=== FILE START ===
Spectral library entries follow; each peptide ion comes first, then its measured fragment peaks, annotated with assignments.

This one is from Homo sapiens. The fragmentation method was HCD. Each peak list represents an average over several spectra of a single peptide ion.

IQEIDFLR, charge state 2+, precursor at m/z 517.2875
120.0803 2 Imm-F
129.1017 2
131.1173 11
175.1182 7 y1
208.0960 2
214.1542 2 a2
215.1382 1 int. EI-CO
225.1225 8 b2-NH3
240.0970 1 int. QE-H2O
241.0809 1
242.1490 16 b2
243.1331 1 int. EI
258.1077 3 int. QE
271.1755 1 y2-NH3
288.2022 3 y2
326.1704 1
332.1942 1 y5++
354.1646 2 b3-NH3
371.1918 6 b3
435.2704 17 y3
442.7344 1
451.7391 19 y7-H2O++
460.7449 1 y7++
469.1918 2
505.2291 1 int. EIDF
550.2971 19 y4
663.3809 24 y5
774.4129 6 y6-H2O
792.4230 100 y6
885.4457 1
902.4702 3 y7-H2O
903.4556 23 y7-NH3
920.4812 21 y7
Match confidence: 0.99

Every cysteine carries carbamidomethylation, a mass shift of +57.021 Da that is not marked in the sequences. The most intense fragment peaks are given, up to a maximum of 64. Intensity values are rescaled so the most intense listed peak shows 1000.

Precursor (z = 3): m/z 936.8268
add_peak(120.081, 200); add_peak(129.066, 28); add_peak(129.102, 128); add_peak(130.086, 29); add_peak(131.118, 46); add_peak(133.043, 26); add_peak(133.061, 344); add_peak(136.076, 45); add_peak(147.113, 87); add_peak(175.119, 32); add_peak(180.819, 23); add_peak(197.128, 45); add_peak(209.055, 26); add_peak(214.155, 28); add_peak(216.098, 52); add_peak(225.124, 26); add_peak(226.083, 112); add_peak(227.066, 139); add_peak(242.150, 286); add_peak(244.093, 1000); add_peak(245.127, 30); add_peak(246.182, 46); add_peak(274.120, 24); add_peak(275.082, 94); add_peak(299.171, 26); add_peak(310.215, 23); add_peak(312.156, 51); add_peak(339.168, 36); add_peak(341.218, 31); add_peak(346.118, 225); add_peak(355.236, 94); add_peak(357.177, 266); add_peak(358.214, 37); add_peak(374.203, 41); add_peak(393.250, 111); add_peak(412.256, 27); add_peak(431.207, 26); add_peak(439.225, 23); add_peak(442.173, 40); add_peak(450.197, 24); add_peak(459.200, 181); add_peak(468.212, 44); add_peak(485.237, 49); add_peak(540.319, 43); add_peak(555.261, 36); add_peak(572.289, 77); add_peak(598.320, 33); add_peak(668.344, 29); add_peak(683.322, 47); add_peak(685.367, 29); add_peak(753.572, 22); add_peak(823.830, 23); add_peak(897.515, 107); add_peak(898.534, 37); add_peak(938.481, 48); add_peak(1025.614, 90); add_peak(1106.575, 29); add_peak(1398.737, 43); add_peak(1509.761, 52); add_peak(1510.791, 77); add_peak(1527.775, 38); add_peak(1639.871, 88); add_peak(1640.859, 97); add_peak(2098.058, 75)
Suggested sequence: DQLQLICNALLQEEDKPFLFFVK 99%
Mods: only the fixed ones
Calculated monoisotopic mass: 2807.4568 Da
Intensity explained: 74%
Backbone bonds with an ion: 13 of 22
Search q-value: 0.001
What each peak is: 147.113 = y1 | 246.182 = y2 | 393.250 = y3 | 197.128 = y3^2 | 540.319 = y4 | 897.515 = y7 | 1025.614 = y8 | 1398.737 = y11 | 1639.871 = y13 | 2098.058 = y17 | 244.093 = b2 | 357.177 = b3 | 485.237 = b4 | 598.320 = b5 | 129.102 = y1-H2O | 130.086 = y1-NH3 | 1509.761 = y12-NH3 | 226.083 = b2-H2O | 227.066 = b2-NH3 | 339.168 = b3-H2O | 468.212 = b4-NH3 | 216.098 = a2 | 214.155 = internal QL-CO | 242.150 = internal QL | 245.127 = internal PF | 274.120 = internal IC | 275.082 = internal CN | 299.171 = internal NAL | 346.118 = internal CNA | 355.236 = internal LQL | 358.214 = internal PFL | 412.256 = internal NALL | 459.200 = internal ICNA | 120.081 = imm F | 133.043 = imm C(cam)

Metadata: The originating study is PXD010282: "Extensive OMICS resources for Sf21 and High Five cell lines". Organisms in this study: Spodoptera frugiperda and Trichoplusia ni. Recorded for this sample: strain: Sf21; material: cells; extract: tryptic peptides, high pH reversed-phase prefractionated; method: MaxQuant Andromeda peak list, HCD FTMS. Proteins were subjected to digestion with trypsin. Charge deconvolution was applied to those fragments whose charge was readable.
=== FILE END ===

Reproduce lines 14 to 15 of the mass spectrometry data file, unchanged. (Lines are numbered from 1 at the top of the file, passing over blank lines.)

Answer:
242.1490 16 b2
243.1331 1 int. EI